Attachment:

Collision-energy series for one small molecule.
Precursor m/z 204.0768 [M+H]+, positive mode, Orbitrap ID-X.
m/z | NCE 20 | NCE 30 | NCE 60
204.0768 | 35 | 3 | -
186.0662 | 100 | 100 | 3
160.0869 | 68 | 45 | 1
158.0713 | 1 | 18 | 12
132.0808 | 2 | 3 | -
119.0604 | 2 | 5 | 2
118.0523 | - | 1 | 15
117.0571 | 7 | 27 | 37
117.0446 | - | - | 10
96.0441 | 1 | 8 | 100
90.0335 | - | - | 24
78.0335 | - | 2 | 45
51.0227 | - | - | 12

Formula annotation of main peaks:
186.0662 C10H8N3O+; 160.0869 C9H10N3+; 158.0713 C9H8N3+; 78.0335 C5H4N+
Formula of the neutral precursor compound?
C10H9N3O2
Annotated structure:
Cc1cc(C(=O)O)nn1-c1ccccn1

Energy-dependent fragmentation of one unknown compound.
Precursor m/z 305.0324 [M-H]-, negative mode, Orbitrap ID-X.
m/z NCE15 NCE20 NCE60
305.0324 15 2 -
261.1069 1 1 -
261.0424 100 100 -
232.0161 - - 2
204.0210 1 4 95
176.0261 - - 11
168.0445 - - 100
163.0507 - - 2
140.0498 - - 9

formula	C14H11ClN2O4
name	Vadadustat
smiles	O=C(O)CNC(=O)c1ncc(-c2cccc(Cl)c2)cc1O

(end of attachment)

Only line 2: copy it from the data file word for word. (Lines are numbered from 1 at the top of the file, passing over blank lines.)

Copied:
Precursor m/z 204.0768 [M+H]+, positive mode, Orbitrap ID-X.